Reviewing the executor rule
The administrator framework as a decision-making tool
15.19It is difficult to make the executor rule work effectively without extending it to administrators, so if the executor rule remains part of New Zealand common law, it is likely that the potential administrator of the deceased’s estate will continue to be “co-opted” to help make the executor rule work. Three members of the Supreme Court favoured this approach for reasons similar to those reasons supporting the executor rule; because it is said to be a certain and administratively efficient means of determining a burial dispute.
15.20However, the administrator framework itself raises issues, although of a slightly different nature to those associated with the executor rule.
15.21While it is true that the people listed in the statutory hierarchy from which the administrator is identified are “likely to be those with closest family connections to the deceased”, this does not necessarily make them the most appropriate person to decide in all cases. The order of priority for administering the estate is usually spelt out in terms of closeness to the deceased based on blood relationships, but this will not necessarily reflect the closeness of the deceased’s relationships in life or at the time of their death. Also, the list of relationships is mainly limited to those based on kin, and so excludes any person who might have some principled claim to make the decision but was unrelated to the deceased.
15.22William Young J in Takamore v Clarke thought that resolving burial disputes “through the proxy of deciding who the administrator should be” was not fit for purpose, noting that:
An administrator will not usually have been entrusted by the deceased with the making of burial arrangements. The occasion for an administrator to make a decision as to burial will usually only arise where letters of administration have been sought as a way of resolving a pre-existing dispute.
15.23Conway and Stannard suggest that such an approach is used by judges in common law jurisdictions as a means of avoiding engaging fully with the underlying issues, because they are able to identify a person who should make the decision without opening the “Pandora’s box” of emotions and family tensions that burial disputes raise.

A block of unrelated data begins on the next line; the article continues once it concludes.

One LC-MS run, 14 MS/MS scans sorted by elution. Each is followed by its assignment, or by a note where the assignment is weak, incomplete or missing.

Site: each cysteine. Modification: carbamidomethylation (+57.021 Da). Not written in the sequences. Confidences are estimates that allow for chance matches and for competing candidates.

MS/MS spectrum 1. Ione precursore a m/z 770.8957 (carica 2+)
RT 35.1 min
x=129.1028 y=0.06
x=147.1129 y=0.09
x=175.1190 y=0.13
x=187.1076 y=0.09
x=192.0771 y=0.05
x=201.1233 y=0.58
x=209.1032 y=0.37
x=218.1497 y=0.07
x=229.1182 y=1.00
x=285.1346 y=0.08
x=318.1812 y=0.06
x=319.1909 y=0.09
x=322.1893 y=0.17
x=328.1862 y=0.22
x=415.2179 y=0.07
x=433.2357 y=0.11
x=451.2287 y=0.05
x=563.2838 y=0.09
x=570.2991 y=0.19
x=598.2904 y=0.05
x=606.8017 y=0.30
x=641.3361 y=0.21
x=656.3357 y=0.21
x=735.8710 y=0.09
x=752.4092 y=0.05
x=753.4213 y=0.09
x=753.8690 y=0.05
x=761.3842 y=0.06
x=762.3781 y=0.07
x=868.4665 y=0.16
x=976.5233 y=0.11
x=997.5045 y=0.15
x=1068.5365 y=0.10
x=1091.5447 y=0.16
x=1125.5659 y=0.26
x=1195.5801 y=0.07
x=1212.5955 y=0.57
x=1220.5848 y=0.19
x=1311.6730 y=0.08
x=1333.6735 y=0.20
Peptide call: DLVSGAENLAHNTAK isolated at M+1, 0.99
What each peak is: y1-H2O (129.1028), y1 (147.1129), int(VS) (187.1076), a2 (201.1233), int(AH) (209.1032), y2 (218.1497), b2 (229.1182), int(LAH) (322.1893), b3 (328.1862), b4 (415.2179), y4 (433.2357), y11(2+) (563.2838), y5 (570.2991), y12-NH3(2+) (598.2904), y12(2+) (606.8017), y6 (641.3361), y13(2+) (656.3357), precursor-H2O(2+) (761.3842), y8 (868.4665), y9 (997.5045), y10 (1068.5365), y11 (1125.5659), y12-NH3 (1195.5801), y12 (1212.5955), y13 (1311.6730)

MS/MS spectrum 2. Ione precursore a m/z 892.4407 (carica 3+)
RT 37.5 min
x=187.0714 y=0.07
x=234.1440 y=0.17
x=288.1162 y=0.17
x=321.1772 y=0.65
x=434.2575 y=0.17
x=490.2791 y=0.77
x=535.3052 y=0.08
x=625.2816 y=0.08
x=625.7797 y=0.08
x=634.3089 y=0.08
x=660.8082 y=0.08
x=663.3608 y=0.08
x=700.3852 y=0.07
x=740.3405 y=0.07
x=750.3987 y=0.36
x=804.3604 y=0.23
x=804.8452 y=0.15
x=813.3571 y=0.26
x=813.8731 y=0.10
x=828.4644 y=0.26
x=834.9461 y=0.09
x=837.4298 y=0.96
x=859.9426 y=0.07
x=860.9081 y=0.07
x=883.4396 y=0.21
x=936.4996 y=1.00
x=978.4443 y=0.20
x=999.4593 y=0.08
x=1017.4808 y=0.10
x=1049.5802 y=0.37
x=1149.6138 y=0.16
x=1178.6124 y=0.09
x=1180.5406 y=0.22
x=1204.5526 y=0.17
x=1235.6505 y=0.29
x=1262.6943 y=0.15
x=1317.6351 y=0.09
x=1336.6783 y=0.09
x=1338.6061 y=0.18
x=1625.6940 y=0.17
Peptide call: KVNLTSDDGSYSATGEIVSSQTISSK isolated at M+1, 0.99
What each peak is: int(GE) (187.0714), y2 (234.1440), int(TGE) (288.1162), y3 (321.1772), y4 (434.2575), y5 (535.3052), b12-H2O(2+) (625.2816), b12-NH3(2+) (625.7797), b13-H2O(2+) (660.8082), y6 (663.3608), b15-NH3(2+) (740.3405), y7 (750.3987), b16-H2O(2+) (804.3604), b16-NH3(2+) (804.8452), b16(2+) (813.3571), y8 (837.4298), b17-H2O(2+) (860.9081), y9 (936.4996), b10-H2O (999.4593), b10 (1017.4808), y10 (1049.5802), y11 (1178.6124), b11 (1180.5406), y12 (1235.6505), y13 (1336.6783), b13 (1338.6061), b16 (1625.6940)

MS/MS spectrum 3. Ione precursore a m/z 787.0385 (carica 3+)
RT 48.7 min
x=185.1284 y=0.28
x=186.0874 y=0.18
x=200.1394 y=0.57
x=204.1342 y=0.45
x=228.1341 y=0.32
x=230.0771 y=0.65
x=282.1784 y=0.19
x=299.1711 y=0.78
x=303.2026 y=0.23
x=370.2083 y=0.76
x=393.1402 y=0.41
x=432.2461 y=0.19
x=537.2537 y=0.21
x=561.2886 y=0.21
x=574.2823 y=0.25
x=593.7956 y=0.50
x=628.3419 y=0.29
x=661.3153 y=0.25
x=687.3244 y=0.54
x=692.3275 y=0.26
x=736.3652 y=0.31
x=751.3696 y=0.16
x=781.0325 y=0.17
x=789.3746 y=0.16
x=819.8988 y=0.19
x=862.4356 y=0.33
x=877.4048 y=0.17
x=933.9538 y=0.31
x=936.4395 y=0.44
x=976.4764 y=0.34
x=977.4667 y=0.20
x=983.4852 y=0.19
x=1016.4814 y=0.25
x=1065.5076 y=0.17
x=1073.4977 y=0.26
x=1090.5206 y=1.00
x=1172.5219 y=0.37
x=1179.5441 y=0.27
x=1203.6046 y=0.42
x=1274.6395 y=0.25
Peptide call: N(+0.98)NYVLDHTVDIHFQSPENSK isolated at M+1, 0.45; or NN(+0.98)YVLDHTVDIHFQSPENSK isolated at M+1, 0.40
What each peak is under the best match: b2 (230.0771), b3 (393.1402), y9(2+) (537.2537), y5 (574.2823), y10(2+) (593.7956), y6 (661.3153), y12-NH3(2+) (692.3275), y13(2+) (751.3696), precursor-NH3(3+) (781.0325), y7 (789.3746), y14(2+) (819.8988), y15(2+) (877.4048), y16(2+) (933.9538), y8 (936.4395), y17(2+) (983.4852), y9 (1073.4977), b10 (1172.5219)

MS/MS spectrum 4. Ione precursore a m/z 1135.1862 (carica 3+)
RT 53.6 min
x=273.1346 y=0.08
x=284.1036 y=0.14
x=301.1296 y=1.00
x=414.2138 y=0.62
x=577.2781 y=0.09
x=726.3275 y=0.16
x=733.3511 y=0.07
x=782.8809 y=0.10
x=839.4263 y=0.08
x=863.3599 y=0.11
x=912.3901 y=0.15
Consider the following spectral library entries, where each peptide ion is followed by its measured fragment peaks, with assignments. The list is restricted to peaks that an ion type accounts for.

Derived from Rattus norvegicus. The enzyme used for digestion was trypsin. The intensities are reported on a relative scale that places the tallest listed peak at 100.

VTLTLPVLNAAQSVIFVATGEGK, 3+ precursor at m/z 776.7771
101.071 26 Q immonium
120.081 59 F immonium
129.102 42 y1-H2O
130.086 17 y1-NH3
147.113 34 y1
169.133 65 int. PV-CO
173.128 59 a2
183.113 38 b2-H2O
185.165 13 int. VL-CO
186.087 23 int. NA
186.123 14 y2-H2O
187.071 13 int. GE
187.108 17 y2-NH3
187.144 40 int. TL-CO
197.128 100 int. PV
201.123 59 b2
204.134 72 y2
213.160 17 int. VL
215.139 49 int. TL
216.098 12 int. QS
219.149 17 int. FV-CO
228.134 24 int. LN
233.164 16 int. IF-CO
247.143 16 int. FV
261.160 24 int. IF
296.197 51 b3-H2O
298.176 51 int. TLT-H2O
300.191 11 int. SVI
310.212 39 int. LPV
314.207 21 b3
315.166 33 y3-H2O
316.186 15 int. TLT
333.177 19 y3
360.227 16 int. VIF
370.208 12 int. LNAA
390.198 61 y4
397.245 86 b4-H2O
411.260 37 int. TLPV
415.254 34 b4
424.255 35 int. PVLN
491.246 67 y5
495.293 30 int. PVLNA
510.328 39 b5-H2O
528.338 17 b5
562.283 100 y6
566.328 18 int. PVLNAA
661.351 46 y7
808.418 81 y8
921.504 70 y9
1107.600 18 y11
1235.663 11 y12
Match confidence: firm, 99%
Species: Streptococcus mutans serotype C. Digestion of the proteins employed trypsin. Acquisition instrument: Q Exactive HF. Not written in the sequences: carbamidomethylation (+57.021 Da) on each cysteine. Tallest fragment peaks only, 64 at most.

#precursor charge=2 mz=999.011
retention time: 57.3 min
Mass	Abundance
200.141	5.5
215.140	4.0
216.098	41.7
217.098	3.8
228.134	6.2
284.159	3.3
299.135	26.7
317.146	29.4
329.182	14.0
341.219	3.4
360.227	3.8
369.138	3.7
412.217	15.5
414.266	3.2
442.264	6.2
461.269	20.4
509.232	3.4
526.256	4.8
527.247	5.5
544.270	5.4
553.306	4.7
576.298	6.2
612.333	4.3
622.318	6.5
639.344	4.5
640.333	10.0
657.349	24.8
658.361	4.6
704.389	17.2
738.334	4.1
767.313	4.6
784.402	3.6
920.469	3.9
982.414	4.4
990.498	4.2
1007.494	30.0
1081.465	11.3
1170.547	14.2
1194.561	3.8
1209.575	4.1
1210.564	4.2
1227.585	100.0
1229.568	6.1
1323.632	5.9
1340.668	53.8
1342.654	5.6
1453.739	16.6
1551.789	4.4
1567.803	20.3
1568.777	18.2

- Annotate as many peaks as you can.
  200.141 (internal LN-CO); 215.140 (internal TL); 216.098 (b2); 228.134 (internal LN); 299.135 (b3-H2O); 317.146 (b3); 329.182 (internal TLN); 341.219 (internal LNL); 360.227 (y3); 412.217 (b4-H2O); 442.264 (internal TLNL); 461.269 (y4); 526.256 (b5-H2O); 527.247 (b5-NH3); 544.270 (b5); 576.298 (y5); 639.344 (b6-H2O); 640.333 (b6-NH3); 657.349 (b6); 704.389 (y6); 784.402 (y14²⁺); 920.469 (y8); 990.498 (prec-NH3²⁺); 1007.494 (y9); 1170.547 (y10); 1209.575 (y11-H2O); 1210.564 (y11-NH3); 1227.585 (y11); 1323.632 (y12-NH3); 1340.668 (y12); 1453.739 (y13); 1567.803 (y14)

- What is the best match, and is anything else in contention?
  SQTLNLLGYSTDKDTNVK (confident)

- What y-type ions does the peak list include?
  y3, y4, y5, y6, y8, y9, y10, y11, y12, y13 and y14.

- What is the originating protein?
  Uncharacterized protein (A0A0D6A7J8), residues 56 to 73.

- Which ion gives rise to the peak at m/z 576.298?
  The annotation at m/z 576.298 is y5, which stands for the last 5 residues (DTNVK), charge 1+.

15.24 Vines writes about the use of the administrator framework in Australia, citing several cases in which it has led to courts excluding consideration of strong cultural or spiritual imperatives associated with the burial decision. This framework has operated to the detriment of indigenous Australians, who are more likely to die without a will but for whom cultural and spiritual imperatives related to burial are particularly important. Thus in cases such as Meier v Bell, Burrows v Cramley and Calma v Sesar, even where claims were made based on culture and religion, the deciding factor was the entitlement of the administrator under succession law hierarchies. In Meier v Bell, the Court said that cultural concerns may be disregarded in the application of this framework:
… the manner of resolution of a problem such as the present must be consistent. … There cannot be departure from principle in order to accommodate particular factual disputation, whether it be founded on matters religious, cultural or of some other description.
15.25That is not a stance that has been adopted by New Zealand courts, and a different approach has also been taken in other Australian cases including Jones v Dodd. Nonetheless, it may be argued that the administrator framework places a high emphasis on dealing with disputes dispassionately and in a “legal” sense, and this may inadvertently obscure or prevent judges from engaging with the underlying values and cultural issues that such disputes raise, and which are of real and valid concern for the parties involved.